Arthur C. Clarke wrote the short story “The Sentinel” (1948), as well as the film’s screenplay with Kubrick. The thought of having these ideas and concepts in the mid-20th century is incomprehensible. Everything about it was ahead of its time and remains timeless as we navigate the trials of artificial intelligence today. 


The casting for Douglas Rain’s voice acting for the computer, HAL 9000, was spot on. His friendly and calm tone with a hint of distrust makes your skin crawl and your mind confused. Speaking of skin crawling, the close up shots of HAL’s red light symbolizing the constant surveillance and invasion of privacy is so disarming it’ll have you holding your breath during the most quiet scenes.

Alright, but back to the soundtrack. Johann Strauss’s score “The Blue Danube” (1866) is the main theme and will forever be paired with the iconic ape scene. However, four of the ten scores in the soundtrack are by Gyorgy Ligeti. The most unnerving being Requiem, performed by the Bavarian Radio Orchestra (1963). These mind bending sounds added so much force to the film.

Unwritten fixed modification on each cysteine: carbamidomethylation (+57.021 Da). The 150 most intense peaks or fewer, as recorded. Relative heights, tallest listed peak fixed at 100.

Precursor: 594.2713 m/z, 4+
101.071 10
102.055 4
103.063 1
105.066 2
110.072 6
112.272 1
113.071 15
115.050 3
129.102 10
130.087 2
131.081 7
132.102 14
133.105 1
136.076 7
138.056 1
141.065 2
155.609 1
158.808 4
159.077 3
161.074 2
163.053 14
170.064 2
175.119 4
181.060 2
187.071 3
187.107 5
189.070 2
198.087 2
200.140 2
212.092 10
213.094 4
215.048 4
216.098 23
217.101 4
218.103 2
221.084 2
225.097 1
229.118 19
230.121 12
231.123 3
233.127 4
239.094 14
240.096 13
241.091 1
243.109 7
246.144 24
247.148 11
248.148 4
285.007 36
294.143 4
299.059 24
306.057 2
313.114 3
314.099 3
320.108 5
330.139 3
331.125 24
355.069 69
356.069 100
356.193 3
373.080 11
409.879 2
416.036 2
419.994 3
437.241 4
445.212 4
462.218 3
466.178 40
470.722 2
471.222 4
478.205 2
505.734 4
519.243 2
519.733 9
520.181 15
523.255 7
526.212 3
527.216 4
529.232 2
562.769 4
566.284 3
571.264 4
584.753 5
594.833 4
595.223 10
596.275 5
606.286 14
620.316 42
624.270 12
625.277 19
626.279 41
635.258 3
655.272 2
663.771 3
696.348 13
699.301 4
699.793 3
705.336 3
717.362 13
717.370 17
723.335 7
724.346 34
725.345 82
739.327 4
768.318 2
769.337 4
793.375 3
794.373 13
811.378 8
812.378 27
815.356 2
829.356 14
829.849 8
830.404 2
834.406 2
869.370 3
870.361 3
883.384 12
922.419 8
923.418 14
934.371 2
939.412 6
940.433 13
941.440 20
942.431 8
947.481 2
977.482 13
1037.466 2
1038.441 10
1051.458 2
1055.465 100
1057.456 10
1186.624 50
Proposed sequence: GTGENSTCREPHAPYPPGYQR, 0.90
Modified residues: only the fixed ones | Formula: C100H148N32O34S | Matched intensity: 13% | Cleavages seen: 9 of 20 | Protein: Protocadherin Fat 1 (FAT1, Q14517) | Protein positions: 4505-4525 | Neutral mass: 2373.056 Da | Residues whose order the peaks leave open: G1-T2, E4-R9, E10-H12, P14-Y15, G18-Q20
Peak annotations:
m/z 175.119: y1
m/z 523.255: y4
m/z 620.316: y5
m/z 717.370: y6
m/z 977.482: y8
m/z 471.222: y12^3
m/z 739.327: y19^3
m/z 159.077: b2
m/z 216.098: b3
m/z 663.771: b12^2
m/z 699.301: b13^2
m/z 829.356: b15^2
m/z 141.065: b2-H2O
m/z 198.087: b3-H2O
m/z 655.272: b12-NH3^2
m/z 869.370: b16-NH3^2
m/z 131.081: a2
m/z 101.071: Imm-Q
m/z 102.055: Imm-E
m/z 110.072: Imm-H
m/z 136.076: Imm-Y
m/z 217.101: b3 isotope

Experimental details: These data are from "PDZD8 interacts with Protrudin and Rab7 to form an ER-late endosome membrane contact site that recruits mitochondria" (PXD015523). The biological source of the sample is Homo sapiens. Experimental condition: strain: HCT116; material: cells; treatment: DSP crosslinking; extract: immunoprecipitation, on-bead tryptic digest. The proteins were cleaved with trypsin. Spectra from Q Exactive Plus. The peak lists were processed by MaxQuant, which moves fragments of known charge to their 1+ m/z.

At the end as I returned to reality, I noticed the parallels of the epidemic of an unknown origin in the film and the similarities of what we’re experiencing today. This story of evolution reminds me that we will persevere through the current coronavirus pandemic and continue to evolve as a stronger species… on to the next monolith placer.


After careful consideration of my new found affection for the sci-fi horror genre, a big thanks is owed to The Music Box Theatre (and to my deep horror fan fiancé). Music Box, like many other local businesses, is being affected right now due to the COVID-19. You can support them through their Virtual Cinema or by joining their Membership for benefits. Along with providing viewing-at-home options, they’re offering a music link of their house organist, Dennis Scott, to watch before the film, giving the same classic sensory effects as if we were in the theatre!

Finally, please comment with your suggestions of other sci-fi horror classics that I should watch and review next! Help provide me with some historic/classic film entertainment and allow me to provide you with some comic relief by continuing to state the obvious in this newbie’s guide.

This article was written by a guest contributor

Catherine Ann

Catherine became a member of the Chicago-based Music Box Theatre, which opened up her world to unexpected interests in horror and obscure classics, particularly ones with practical effects. She attended the 2019 Cleveland International Film Festival and was fully captivated by the film community.
Follow her on Instagram | Letterboxd